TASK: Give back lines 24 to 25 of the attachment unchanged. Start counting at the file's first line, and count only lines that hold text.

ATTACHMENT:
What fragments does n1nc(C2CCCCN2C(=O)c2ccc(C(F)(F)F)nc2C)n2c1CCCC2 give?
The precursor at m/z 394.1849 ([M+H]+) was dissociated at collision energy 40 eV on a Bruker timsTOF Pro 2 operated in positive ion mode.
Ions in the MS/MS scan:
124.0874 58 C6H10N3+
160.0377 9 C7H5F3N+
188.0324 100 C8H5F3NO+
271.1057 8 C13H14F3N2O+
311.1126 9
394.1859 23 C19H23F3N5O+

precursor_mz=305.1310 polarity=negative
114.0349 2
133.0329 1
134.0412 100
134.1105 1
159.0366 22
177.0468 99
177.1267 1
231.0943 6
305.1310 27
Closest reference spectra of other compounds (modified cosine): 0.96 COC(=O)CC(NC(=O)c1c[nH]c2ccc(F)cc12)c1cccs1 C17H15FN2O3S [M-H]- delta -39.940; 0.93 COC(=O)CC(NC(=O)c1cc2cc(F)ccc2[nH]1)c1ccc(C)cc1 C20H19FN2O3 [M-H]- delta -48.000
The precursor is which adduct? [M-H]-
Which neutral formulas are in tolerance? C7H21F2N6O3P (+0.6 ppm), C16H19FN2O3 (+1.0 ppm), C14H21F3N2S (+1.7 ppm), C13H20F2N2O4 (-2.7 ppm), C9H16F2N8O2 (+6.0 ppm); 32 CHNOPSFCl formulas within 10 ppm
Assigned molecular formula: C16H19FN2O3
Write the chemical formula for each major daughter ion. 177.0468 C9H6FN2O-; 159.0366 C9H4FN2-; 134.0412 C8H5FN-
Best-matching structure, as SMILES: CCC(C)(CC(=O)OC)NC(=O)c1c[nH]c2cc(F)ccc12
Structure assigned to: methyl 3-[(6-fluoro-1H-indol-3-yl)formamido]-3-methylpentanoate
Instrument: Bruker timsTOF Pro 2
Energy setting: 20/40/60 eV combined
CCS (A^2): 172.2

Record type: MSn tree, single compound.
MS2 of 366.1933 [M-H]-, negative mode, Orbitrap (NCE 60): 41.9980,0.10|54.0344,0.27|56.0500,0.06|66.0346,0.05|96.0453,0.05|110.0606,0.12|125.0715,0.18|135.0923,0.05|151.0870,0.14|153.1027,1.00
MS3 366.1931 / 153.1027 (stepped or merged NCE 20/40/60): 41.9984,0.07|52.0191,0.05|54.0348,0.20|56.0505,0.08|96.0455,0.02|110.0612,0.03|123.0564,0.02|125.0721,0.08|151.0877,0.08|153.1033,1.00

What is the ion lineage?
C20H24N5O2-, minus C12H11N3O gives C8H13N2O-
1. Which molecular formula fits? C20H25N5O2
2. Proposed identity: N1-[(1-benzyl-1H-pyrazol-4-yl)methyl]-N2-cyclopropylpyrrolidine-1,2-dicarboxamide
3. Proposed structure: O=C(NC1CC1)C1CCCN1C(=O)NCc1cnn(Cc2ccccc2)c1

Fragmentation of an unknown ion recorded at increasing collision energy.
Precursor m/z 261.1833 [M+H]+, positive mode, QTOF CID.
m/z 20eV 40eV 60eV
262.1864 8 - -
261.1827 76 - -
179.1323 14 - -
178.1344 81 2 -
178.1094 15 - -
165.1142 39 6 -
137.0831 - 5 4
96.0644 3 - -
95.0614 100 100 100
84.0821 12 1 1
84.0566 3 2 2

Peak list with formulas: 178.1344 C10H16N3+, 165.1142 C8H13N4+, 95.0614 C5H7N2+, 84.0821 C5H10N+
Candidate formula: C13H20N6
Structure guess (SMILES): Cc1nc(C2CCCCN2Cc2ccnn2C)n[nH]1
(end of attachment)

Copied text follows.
Write the chemical formula for each major daughter ion. 177.0468 C9H6FN2O-; 159.0366 C9H4FN2-; 134.0412 C8H5FN-
Best-matching structure, as SMILES: CCC(C)(CC(=O)OC)NC(=O)c1c[nH]c2cc(F)ccc12